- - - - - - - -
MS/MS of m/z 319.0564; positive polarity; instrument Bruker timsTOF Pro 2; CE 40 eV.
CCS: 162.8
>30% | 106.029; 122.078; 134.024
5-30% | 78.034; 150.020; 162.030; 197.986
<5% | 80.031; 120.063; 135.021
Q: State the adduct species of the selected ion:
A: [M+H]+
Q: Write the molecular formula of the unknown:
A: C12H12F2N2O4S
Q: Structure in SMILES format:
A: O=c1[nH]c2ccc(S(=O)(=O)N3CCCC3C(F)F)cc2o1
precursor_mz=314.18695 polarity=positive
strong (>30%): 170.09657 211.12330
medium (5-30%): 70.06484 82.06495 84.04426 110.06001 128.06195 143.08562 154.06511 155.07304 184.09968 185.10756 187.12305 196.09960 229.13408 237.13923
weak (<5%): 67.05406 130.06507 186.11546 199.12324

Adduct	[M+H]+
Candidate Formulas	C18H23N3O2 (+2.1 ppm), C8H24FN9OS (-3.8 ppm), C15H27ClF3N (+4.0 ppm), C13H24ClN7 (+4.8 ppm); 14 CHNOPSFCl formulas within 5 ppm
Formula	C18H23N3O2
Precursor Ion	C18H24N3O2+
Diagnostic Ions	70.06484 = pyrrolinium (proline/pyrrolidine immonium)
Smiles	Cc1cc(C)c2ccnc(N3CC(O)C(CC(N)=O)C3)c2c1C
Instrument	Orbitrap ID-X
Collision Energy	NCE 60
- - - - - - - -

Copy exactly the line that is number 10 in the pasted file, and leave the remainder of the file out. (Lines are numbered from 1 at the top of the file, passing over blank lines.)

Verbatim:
Q: Structure in SMILES format: